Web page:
The Baylor Libraries serve a wide range of users: students, faculty and staff of our fine university and the greater Central Texas area, for starters. In fact, almost a million visitors come into the Central Libraries buildings every year. But sometimes we get the opportunity to connect on a personal level with a patron, and in the case of a recent visit by Victor Kramer, it's a connection with a personal tie.
Mr. Kramer is the nephew of Thomas C. Feuerstein, a 1952 Baylor graduate and longtime theater, speech and drama instructor. Feuerstein's materials were donated to the Central Libraries Special Collections, and Mr. Kramer contacted Central Libraries Director Beth Farwell for a chance to see them in person. Beth, Victor, his wife Dewey and special collections manager Andrea Turner spent time last week looking through the collection of unique materials from Thomas Feuerstein's academic and professional career, including scrapbooks, personal correspondence and Baylor memorabilia from the 1950s.
We wanted to show off some photos of the meeting as a look into one of the many ways our Central Libraries interact with our patrons on a daily basis.
Beginning this week, the Central Libraries are now home to six new KIC self-service scanners, available in both Moody and Jones for our patrons' convenience. These easy-to-use scanners allow users to make digital images of books, papers, notes and other study materials directly to a USB memory stick. (And if you forget your flash drive, don't worry: you can check out a loaner from the TechPoint desk on Moody Garden Level! Or, purchase your own from our supplies vending machine on Moody 2nd floor.)
The scanners were purchased using funds donated to the libraries to support our patrons' academic endeavors, and we are excited to offer them throughout the Central Libraries' two main buildings. They're designed to be user friendly and fast, but if you have any questions, feel free to stop by either buildings' circulation desk or the TechPoint desk for help.
KIC Scanning Stations in Moody and Jones
Moody Garden Level (near the Techpoint desk)
Full features, largest scanning bed, available during all "24 hour" periods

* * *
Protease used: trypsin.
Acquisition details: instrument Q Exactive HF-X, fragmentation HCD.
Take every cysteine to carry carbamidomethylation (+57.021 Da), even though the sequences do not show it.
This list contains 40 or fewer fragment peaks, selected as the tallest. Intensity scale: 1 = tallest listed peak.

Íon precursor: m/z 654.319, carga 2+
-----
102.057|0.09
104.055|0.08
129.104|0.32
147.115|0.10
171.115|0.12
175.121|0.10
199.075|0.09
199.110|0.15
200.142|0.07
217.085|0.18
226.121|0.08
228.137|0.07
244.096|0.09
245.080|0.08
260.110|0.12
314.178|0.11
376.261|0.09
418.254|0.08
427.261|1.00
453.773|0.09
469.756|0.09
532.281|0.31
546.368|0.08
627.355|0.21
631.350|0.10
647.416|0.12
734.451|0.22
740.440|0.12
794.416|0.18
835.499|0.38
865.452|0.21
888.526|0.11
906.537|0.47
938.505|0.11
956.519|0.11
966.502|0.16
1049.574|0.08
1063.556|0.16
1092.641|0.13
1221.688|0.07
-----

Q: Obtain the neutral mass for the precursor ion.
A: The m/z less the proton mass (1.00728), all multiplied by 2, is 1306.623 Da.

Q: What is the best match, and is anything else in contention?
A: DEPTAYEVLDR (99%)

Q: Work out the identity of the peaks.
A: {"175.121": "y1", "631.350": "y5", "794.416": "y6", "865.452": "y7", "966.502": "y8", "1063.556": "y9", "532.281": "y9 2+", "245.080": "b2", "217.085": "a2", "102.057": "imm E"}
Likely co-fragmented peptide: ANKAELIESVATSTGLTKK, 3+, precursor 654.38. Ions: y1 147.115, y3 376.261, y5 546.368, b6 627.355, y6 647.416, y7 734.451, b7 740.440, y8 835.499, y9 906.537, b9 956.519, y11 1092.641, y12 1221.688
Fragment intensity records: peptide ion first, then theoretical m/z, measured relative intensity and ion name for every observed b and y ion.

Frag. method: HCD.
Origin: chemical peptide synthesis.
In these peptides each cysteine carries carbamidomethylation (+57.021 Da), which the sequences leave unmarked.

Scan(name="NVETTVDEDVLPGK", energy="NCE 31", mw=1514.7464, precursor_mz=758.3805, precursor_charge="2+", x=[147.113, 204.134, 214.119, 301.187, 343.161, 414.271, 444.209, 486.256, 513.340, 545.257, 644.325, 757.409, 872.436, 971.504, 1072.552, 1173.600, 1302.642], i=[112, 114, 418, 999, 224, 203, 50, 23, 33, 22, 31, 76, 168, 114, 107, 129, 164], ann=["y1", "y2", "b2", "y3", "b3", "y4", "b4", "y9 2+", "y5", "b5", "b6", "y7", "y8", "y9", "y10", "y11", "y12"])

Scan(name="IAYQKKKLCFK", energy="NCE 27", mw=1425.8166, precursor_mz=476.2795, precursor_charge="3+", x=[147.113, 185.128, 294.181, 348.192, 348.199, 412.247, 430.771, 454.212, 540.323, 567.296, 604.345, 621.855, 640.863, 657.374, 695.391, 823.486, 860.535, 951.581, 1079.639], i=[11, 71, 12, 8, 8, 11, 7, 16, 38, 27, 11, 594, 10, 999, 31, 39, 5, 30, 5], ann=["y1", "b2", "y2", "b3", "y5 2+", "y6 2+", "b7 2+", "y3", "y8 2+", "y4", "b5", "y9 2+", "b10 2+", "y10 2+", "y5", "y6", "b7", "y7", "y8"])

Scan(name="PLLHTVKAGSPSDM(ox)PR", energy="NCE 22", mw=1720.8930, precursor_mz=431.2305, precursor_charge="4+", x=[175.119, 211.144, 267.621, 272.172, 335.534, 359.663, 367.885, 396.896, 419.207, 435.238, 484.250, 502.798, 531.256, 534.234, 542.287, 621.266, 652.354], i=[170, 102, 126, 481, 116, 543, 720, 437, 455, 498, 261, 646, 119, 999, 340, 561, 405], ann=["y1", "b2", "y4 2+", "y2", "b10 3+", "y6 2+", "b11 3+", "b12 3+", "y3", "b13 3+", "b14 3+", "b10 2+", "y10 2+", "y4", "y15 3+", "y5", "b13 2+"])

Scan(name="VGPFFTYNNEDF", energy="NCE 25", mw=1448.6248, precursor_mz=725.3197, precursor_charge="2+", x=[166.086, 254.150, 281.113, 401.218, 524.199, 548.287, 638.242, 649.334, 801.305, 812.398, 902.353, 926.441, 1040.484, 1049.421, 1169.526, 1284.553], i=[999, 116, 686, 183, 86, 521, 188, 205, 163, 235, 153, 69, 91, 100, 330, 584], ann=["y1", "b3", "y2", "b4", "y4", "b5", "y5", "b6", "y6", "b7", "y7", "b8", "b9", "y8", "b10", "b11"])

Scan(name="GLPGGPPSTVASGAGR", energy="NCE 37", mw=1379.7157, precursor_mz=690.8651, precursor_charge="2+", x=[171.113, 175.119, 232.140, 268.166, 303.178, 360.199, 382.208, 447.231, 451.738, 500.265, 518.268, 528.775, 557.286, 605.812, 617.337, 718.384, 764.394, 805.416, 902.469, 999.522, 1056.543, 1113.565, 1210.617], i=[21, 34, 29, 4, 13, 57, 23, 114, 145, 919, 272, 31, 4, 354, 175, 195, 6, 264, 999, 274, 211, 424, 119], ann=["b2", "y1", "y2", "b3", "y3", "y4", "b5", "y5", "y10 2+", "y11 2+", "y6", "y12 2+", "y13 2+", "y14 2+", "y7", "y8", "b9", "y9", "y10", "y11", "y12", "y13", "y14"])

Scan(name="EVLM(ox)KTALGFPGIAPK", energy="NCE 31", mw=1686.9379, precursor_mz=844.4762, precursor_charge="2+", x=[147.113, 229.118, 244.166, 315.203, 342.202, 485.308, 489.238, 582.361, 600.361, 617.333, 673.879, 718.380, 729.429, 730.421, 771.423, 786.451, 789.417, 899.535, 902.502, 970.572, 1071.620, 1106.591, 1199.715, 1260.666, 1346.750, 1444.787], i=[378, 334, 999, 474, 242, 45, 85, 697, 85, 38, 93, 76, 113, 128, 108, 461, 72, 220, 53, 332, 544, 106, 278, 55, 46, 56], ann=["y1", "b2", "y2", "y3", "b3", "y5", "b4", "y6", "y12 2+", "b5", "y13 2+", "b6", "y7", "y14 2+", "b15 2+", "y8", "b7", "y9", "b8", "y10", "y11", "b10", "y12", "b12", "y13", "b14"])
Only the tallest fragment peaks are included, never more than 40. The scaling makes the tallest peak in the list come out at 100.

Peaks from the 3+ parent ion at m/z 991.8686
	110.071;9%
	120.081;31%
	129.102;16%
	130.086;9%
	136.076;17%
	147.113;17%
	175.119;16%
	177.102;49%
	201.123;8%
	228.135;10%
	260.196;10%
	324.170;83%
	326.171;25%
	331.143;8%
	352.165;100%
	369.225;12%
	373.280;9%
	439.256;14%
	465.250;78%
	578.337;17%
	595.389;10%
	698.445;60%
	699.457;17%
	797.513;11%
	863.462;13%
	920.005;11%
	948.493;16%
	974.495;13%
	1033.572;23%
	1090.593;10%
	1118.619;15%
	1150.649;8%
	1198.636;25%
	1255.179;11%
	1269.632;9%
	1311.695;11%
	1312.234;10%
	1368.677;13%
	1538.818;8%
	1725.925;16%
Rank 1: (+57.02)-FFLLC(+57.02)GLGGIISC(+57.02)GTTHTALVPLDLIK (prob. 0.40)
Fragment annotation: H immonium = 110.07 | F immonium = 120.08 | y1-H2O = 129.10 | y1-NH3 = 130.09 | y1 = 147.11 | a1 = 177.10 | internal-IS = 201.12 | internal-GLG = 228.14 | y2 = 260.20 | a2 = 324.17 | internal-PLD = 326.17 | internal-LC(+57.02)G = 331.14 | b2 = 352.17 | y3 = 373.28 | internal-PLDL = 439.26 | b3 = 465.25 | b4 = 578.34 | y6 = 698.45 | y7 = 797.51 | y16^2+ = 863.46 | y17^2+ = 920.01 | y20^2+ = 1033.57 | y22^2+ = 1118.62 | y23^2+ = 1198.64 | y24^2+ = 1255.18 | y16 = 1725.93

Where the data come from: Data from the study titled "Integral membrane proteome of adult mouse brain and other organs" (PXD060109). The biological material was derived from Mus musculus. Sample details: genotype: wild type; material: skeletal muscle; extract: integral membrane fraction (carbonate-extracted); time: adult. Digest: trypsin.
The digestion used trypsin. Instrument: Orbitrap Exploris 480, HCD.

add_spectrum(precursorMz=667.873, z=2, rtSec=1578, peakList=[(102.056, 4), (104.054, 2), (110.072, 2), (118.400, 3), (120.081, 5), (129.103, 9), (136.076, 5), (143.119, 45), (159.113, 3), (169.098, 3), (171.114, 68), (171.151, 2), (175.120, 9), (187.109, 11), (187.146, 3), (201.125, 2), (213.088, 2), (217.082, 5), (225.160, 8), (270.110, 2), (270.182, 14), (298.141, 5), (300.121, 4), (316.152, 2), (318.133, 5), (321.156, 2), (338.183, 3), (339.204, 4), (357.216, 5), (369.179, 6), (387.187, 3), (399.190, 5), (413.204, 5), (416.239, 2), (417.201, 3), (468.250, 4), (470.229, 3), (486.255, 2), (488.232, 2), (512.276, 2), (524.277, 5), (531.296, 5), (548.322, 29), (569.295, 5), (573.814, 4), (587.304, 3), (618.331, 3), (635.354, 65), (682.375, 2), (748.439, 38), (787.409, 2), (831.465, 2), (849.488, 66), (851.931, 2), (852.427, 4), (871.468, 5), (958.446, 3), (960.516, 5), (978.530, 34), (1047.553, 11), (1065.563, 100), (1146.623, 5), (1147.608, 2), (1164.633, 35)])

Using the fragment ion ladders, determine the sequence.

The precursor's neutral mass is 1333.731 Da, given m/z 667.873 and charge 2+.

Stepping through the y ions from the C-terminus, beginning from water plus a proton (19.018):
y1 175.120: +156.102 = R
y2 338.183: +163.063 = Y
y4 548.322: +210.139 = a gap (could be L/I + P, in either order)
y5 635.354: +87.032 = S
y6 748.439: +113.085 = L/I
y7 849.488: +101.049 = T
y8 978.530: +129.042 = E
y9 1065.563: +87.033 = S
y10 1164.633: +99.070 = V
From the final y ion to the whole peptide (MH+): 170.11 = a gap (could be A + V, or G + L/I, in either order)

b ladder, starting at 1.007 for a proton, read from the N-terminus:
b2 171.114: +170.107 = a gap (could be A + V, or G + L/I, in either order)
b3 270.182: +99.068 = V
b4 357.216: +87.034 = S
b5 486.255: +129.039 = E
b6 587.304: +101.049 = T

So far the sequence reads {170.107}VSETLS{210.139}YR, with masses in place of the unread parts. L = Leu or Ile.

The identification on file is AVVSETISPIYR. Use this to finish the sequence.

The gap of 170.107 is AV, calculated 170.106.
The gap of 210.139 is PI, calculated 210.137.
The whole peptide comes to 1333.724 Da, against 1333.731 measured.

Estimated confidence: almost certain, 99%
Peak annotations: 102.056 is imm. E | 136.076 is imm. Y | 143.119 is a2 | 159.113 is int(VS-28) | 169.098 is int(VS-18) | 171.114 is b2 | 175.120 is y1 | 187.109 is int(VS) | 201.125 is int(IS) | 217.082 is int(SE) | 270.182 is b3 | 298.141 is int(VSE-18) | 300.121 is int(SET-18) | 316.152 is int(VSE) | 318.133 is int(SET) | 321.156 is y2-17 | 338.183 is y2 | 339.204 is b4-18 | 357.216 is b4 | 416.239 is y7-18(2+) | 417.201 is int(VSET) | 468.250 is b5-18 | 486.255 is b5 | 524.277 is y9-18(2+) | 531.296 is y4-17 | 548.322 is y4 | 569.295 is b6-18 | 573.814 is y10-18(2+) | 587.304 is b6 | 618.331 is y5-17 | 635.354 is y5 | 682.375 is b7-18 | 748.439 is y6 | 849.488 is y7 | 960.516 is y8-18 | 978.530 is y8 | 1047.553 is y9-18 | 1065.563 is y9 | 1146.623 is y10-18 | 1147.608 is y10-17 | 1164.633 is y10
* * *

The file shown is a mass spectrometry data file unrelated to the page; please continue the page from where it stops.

Moody 1st Floor
In front of the circulation desk
Moody 2nd Floor
Next to the BearCat quick look-up station in the elevator lobby
Moody 3rd Floor
At the top of stairwell, near the copier
Jones 1st Floor Near the information desk, by VIA stations and the copier
Jones 2nd Floor
Near the restrooms, near the copier
Survey of religious studies scholars reveals many embrace 21st century study habits but are unsure how to utilize them.
In the early days of the Christian church, scholars would study sacred texts and handwritten epistles in cloistered, holy spaces, shielded from the outside world. A recent national study conducted by Ithaka S+R reveals that, in many ways, those early scholars’ modern contemporaries prefer to conduct their research in a similar way: with primary resources, in familiar spaces and without significant impediments between themselves and the Word.
Modern religious studies scholars find themselves with one foot in the old world and another in a rapidly evolving information landscape, with almost-instant access to a mass of raw data unimaginable to previous generations, and new resources coming online literally every day. And despite new avenues for data collection and dissemination, many scholars find themselves in the awkward position of feeling required to publish their findings in traditional print journals, a process dating back to the earliest days of scholarly publishing that can take months – sometimes even years - to complete.
Beginning in 2016, Baylor joined with 17 major institutions across the country in order to analyze the study habits of modern religious studies scholars. The results of the study were released under the title, “Supporting the Changing Research Practices of Religious Studies Scholars.” The research conducted with Baylor religious faculty was gathered by two scholars from the Baylor University Libraries: John G. Bales and John Robinson. Bales and Robinson interviewed faculty from the Baylor University Religion Department and the George W. Truett Theological Seminary, and the information gathered from those interviews was then anonymized and pooled with data from the other participating institutions to create the source material for the report.
In many ways, the study’s findings on religious scholars reflect similar issues faced by other faculty in the humanities. Like their peers in history and art, for example, religious studies scholars find themselves facing a set of pressures different from faculty in the “hard sciences” — physics, chemistry or biology. The humanities scholar relies on access to primary sources that often reside in collections that are available only in physical form, necessitating travel to far-flung and occasionally poorly organized archives. Humanities scholars are often expected to present their findings in book-length form, rather than as stand-alone articles in peer-reviewed journals.
But even even as they knew the general landscape of the state of humanities research, Bales' and Robinson's research provided opportunities to gather new insights. As Bales put it, “On the one hand, it was thrilling for me to hear some of the intriguing, interdisciplinary areas of research that our faculty are exploring. Their research confirmed to me how essential the University Libraries are to their cutting-edge scholarship. Because of the Libraries’ robust print and electronic collections, the Libraries are prepared to serve the current needs of our faculty and students.
“On the other hand,” Bales continued, “I also realized that due to the interdisciplinary nature of current research, I needed to become better equipped to handle the way that I was supporting their research.”